Gina Panettieri

Anonymous said...

Thanks, Kristi! I've kept my oar in with writing off an on. My most recent book was THE SINGLE MOTHER'S GUIDE TO RAISING REMARKABLE BOYS, which was published by Adams Media a few years ago (before I married Michael and officially lost my single mother's status). I'm marching to a different drummer in agenting since most agents write books about agenting or selling books and I write a study on boy behavior and successful single parenting. But it fit my life at the time and actually helped me keep my nonfiction editing skills sharp.
Gina Panettieri
Gina Panettieri

Anonymous said...

Thank you, Beth! Anyone who is unfamiliar with Beth's YA work in her PATIENCE Trilogy is really missing some intense, raw and moving fiction.
Gina

j. a. kazimer said...

Great interview, Gina. Thank you for sharing. I'm sure it's only a matter of days until Kevin's book sells. We RMFW are damn good writers. :)

Karen Duvall said...

Thanks for sharing your interview answers with The Rock, Gina (that's my sister's name, btw). I concur with the agented writers who commented that having a good agent can make all the difference to your career. Having a pro on your side to offer encouragement and support, as well as expert guidance, is a priceless benefit no writer should be without. In my opinion, of course, which is based on my experience with my own agent. Literary agents rock! :)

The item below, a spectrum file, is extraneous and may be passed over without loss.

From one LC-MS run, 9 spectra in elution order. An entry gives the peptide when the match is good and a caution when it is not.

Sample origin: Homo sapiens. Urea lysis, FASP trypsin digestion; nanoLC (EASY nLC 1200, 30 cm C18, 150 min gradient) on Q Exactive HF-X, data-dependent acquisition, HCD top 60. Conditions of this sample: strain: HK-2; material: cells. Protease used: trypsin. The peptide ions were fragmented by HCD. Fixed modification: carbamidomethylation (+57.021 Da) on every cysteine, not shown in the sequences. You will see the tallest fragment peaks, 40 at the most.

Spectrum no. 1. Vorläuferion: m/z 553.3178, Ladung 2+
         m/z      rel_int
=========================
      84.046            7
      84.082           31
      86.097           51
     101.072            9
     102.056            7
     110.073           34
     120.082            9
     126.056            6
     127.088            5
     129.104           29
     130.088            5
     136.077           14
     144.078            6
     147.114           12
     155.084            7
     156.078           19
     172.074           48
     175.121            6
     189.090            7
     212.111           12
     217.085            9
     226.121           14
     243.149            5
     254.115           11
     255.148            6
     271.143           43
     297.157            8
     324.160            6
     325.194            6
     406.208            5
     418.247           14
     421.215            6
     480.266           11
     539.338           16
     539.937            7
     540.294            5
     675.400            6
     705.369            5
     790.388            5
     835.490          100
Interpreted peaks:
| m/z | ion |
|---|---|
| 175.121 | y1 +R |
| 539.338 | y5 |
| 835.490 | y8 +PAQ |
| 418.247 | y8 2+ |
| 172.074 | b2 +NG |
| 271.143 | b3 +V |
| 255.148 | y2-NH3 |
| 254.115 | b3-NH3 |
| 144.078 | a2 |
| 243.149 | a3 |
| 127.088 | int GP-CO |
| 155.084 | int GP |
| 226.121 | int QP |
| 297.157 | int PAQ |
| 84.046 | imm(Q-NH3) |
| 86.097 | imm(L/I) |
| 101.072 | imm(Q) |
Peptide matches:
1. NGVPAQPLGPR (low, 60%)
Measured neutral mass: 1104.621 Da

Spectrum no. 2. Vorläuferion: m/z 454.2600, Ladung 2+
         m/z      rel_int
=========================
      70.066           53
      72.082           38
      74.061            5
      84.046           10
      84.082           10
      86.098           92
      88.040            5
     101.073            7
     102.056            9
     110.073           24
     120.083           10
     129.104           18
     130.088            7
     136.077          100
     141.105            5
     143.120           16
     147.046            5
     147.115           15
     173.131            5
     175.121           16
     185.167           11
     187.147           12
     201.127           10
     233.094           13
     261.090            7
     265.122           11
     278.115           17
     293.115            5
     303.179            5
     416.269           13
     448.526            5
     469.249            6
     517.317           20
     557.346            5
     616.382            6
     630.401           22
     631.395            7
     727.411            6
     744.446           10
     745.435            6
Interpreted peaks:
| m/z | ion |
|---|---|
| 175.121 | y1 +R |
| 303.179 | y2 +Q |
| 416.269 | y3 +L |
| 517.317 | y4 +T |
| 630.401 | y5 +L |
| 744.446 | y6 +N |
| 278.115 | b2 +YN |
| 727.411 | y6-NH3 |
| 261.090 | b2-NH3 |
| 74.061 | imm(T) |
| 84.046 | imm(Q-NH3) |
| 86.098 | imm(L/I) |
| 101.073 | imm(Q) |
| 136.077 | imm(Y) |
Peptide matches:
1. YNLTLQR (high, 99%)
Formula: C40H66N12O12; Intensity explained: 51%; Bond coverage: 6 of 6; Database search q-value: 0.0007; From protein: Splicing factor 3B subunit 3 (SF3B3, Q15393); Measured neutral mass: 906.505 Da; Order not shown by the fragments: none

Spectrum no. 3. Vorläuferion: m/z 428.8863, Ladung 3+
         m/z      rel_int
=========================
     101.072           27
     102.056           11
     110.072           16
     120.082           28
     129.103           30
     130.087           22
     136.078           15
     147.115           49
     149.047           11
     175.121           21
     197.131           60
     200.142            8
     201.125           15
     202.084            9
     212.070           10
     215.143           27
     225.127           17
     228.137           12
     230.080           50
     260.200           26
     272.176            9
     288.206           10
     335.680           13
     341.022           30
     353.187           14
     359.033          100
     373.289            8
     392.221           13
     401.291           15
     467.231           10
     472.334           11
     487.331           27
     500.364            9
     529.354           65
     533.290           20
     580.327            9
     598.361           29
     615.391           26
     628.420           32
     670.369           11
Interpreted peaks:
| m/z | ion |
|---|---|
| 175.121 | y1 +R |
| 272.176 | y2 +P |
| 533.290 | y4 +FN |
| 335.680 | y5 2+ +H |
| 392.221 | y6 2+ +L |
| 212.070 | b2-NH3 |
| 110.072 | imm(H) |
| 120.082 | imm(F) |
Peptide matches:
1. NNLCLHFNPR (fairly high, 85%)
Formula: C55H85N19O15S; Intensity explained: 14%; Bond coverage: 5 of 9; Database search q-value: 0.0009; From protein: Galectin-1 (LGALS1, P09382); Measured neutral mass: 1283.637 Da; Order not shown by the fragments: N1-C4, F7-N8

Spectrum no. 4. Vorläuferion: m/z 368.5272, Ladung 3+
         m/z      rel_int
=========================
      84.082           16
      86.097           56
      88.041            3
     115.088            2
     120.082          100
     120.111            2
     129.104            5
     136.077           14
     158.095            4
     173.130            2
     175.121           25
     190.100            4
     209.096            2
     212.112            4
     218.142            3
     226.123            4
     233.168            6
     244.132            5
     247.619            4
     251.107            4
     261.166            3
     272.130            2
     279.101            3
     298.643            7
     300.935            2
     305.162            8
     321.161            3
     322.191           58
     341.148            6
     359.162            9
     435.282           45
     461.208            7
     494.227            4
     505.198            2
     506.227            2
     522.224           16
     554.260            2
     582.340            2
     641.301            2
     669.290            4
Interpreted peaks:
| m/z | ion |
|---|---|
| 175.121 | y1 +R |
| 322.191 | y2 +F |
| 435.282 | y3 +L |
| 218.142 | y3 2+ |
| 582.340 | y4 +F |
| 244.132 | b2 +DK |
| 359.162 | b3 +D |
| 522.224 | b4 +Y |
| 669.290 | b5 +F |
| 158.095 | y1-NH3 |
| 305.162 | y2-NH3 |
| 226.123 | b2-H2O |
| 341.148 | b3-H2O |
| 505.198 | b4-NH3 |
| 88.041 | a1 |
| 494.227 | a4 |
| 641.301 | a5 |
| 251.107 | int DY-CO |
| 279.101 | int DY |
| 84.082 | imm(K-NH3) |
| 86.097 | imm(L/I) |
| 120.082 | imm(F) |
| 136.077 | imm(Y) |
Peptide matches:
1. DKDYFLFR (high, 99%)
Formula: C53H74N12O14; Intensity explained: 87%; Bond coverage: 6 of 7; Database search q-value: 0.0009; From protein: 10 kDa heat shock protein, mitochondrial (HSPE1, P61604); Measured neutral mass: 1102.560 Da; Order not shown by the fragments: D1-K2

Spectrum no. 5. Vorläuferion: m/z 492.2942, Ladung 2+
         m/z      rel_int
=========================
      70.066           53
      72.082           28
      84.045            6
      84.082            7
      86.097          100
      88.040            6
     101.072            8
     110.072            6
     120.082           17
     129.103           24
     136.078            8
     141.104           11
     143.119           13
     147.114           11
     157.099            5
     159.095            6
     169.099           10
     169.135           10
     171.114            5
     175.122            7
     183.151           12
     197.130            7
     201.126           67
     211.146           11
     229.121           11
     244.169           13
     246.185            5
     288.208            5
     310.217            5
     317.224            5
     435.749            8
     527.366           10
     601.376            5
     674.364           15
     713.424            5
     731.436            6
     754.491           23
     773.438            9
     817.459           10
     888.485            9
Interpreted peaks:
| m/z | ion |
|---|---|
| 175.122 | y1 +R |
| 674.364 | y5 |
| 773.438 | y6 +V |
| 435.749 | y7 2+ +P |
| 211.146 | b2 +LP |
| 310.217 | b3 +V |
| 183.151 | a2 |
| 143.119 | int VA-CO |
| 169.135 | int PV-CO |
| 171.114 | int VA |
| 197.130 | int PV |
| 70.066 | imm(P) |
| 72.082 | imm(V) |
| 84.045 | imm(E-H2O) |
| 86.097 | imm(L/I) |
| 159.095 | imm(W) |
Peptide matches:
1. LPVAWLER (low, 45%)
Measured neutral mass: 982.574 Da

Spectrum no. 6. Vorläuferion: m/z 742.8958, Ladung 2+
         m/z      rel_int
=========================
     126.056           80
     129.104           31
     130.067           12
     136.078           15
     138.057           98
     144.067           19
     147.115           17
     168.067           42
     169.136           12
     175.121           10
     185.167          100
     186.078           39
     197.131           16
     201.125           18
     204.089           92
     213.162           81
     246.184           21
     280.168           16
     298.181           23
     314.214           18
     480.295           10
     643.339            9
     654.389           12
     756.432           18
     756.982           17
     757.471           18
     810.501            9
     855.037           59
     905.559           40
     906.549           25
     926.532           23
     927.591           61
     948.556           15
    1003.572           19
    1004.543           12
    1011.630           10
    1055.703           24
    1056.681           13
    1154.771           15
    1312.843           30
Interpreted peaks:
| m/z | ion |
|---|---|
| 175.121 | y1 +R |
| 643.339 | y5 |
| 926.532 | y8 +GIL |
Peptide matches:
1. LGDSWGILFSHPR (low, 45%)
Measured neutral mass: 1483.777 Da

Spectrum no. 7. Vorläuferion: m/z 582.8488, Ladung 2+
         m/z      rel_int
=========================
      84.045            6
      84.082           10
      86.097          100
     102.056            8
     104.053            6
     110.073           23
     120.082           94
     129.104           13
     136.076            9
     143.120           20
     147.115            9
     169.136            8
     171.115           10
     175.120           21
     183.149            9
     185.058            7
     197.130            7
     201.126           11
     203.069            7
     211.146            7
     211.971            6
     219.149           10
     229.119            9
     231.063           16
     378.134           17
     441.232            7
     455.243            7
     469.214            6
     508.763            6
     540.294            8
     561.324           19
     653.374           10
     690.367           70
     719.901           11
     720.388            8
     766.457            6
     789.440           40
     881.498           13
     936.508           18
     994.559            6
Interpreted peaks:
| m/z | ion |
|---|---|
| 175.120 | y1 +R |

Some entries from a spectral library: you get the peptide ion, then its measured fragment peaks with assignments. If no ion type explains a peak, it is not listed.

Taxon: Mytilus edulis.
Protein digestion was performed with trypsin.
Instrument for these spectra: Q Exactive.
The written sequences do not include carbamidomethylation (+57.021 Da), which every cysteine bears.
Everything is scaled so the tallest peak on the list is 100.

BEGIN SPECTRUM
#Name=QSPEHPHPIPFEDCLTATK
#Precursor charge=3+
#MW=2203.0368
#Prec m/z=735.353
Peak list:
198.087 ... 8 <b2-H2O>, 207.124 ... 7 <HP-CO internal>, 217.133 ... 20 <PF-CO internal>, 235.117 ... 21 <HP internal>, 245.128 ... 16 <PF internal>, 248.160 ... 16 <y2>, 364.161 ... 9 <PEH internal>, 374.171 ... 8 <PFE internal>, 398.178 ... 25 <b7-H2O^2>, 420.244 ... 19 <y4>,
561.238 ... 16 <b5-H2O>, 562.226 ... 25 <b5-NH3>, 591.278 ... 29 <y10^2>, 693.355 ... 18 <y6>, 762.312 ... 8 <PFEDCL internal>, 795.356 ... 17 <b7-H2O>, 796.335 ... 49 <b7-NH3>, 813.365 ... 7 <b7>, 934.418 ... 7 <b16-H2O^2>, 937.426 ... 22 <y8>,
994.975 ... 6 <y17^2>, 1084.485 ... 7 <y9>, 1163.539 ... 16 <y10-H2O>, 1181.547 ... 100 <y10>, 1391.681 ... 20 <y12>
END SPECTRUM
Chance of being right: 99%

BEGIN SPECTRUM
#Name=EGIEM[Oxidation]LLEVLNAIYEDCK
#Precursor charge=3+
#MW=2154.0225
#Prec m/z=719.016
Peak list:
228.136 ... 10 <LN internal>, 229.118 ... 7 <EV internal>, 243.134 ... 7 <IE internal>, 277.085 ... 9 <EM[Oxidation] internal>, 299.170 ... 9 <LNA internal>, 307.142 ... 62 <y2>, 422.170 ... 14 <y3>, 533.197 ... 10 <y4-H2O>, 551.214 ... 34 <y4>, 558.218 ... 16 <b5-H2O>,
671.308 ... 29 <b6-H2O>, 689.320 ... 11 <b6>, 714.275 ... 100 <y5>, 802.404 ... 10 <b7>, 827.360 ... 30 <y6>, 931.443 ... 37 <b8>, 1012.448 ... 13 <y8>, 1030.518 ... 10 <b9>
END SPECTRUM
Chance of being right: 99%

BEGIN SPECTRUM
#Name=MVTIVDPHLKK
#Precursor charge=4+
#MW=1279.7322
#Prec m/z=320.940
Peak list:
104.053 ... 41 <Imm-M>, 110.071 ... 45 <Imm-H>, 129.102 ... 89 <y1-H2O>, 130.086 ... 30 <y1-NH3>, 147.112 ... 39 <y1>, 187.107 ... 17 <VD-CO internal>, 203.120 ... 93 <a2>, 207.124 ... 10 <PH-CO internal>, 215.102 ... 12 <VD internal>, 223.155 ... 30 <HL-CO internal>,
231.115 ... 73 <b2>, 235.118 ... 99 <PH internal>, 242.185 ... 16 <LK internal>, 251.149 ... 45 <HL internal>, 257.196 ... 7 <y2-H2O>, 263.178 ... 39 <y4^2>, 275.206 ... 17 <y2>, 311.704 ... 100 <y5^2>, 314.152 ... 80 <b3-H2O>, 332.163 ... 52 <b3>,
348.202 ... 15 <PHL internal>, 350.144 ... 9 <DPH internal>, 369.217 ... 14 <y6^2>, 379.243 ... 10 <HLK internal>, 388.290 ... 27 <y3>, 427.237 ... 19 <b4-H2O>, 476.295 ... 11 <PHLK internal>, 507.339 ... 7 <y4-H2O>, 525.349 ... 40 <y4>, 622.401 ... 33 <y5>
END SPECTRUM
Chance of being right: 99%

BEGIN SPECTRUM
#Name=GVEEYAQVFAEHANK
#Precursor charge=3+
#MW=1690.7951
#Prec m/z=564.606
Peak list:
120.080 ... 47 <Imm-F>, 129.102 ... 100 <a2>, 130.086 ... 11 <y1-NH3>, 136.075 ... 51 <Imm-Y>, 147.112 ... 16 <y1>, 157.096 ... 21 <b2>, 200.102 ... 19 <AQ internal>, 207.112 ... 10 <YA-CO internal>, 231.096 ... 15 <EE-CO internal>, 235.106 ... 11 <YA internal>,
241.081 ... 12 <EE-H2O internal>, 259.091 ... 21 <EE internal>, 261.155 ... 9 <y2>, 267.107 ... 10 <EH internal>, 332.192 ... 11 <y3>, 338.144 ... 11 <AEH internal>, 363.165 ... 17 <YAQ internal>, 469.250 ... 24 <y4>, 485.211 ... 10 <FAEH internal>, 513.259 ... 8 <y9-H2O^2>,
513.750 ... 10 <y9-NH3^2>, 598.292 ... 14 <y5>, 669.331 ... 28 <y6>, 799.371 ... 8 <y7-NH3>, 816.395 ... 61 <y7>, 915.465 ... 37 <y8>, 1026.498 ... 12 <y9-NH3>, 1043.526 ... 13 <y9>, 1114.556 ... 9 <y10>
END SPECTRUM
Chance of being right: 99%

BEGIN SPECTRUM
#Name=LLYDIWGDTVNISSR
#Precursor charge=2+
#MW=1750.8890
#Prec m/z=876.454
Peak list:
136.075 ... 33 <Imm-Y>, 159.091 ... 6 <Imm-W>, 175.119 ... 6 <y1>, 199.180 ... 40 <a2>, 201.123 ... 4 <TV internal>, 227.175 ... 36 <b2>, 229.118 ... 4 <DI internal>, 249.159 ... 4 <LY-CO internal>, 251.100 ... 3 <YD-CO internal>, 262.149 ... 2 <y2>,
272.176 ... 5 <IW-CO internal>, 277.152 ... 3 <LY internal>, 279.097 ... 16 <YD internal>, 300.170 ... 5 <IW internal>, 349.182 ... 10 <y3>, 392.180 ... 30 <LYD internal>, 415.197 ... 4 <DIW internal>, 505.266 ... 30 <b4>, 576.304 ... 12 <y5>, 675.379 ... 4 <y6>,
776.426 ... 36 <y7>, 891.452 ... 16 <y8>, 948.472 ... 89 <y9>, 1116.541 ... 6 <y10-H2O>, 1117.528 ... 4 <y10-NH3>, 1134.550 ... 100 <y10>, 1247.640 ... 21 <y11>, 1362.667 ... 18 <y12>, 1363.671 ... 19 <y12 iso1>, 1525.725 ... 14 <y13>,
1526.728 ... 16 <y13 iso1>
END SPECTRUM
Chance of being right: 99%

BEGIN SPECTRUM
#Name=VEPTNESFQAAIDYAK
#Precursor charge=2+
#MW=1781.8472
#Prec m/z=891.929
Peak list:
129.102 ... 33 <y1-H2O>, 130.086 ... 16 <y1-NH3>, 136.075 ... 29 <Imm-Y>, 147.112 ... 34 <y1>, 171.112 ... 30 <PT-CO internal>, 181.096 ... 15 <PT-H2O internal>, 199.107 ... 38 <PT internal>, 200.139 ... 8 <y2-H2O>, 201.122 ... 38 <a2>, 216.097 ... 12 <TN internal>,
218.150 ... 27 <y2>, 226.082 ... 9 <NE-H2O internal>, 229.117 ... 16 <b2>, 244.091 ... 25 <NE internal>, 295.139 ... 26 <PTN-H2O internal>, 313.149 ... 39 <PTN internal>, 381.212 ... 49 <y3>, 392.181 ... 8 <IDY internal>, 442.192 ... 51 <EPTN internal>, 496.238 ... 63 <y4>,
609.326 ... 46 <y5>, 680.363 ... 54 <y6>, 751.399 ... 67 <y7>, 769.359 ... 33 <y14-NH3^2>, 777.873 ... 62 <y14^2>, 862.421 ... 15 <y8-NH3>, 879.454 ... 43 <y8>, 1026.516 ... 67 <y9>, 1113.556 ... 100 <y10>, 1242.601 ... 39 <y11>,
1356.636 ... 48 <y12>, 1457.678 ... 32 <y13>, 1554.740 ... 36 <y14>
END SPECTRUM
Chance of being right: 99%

Anonymous said...

Thanks, J.A. and Karen! You all do an amazing blog, and you're right, there's a lot of gold in them thar hills! Next I need to get out there in person!
Gina

Patricia Stoltey said...

Thanks for the excellent interview, Dave. And many thanks to you, Gina, for sharing. You'd definitely love the Colorado Gold Conference.

Marilynn Byerly said...

Before you submit to this agent, I strongly suggest an online search of her.

One good resource is

http://absolutewrite.com/forums/showthread.php?t=925

I have personal experience with her as a client, and I will be happy to talk privately with anyone who has questions. Contact me at marilynnbyerly @ aol.com. (Remove spaces)

Anonymous said...

LOL, Marilynn, you need to learn to make a link! Yes, I did represent Marilynn briefly more than twenty years ago when I was a baby agent. On the Talcott Notch website are links to my published clients' websites, where interested writers can check out their books, or ask them about how I work with them.

Gina Panettieri